Stuart Johnson, Deseret News
The June sucker, which lives only in Utah Lake and its tributaries, has made an appearance near Springville.
A rare Utah fish that once numbered in the millions but had dwindled to less than 1,000 is showing signs of recovery, according to wildlife officials.
The June sucker, which lives only in Utah Lake and its tributaries, made its first appearance this year at a restored creek near Springville.
Crews spent $1.3 million fixing up Hobble Creek last year so it could host the struggling sucker, which is named for its June spawning run.
About 100 of the fish used the creek in May and June, according to Mike Mills, a local coordinator for the June sucker recovery program.
"That was a pleasant surprise," he said. "Sometimes you don't know how they're going to react."
About $40 million has been spent trying to save the June sucker, which was listed as an endangered species in 1986.
Five years ago, researchers were barely able to find any June suckers in the 151-square-mile Utah Lake. These days, most samples from the lake have at least a few of the rare fish, Mills said.
One of the key requirements for getting the fish off the endangered species list is that its population becomes self-sustaining.
That means providing more than one tributary for the June sucker to spawn, Mills said. The Provo River remains the most important spawning grounds for the fish but Hobble Creek is a key backup.
The 21-acre restoration finished last November was paid for by the Utah Transit Authority, which used the project as mitigation for wetland losses from construction of the FrontRunner commuter rail line.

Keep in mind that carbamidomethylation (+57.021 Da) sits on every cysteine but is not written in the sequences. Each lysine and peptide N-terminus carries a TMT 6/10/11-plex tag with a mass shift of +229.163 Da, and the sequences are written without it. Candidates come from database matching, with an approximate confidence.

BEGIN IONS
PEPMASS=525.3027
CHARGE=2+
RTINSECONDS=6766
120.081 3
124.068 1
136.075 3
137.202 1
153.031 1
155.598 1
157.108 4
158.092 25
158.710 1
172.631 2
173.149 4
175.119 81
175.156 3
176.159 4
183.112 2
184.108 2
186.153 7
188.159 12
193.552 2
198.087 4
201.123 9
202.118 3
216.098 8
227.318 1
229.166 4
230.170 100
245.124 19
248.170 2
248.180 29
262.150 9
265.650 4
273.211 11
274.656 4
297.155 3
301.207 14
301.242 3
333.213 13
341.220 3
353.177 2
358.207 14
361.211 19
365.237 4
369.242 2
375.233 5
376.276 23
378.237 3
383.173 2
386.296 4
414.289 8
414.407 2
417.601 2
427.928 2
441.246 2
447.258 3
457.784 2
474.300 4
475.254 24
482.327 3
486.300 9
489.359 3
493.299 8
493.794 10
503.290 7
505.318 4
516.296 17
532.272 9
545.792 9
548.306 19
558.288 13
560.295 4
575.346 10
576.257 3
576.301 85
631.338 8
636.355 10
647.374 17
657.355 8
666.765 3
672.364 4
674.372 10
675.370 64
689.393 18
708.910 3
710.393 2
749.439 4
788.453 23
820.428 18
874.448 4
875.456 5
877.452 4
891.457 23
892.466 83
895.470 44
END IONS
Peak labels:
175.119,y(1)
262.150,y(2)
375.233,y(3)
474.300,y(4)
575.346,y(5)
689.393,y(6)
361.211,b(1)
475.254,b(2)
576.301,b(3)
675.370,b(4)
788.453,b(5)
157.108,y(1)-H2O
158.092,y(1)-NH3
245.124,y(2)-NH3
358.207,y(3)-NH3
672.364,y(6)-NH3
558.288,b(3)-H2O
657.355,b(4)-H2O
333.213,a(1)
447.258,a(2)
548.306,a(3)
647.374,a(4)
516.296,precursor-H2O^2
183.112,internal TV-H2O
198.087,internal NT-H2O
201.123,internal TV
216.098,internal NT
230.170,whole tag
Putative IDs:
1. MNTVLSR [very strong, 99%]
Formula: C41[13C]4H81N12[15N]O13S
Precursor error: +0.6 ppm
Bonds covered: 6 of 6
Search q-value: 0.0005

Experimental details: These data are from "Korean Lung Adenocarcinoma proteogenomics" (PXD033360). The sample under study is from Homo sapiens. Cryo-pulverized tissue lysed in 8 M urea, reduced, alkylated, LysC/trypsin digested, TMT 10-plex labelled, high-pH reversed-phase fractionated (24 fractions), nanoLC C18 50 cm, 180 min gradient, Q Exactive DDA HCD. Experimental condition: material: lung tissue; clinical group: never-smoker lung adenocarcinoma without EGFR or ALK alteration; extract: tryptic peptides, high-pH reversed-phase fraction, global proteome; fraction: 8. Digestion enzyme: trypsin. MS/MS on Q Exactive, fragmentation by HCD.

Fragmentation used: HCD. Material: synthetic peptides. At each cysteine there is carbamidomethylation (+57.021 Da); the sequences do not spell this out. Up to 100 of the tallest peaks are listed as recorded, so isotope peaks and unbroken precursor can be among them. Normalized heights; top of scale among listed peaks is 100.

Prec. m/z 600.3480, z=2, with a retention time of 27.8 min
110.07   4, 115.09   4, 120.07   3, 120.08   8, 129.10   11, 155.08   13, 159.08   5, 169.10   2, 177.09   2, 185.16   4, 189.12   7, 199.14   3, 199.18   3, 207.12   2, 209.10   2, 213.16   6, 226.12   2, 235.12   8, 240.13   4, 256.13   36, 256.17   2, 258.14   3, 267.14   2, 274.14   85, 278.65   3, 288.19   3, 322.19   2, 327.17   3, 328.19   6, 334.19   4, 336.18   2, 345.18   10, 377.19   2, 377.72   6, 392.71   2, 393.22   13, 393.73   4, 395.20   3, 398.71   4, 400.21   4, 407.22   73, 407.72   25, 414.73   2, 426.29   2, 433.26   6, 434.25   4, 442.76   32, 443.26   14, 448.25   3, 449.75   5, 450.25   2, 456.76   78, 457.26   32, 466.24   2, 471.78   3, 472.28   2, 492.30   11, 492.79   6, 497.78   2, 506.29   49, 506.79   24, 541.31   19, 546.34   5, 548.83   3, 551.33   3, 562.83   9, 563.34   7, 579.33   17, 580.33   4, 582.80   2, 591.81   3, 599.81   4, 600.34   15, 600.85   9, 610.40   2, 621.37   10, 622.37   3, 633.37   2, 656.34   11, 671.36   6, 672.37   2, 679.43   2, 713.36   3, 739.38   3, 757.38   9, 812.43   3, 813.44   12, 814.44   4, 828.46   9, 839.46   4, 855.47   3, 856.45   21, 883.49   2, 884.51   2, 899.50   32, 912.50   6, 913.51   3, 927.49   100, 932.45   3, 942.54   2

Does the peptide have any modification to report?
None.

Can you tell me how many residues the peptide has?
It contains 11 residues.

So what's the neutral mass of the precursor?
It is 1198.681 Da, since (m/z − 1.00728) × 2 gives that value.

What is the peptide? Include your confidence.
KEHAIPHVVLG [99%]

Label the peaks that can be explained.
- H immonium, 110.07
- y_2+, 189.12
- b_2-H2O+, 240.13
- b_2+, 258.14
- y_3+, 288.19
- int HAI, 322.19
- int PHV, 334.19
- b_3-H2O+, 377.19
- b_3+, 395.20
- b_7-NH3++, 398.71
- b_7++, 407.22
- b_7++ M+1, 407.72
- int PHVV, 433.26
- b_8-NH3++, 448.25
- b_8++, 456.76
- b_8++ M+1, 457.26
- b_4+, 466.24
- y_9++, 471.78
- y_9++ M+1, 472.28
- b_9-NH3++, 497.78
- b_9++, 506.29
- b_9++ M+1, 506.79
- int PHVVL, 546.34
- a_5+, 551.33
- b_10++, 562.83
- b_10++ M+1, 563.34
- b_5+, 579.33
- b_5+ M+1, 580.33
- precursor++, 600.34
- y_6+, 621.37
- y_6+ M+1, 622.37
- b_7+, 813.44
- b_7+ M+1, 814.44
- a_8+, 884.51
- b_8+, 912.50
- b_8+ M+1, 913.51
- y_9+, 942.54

Biologists used microchips — similar to those used in pets — to track how many June suckers squirmed up Hobble Creek this year.
June suckers once swam by the millions in Utah Lake and the Provo River. Over the last century or so, though, the population has declined dramatically, partly because of nonnative species that were introduced in the late 1800s.
About 15 years ago, wildlife officials estimated there were fewer than 1,000 suckers left. Today there are probably tens of thousands, though a definitive estimate isn't available, Mills said.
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The biggest hurdle for recovering the fish remains millions of carp that ply Utah Lake. The larger bottom-feeding fish tear out vegetation on the lake bottom that provides hiding places for young suckers trying to avoid predators.
State and federal officials will pay a commercial fisherman this year to remove 5 million pounds of carp. They hope that by removing 75 percent of carp over several years, the population will crash, plants along the lake bottom will recover and the June sucker can get re-established.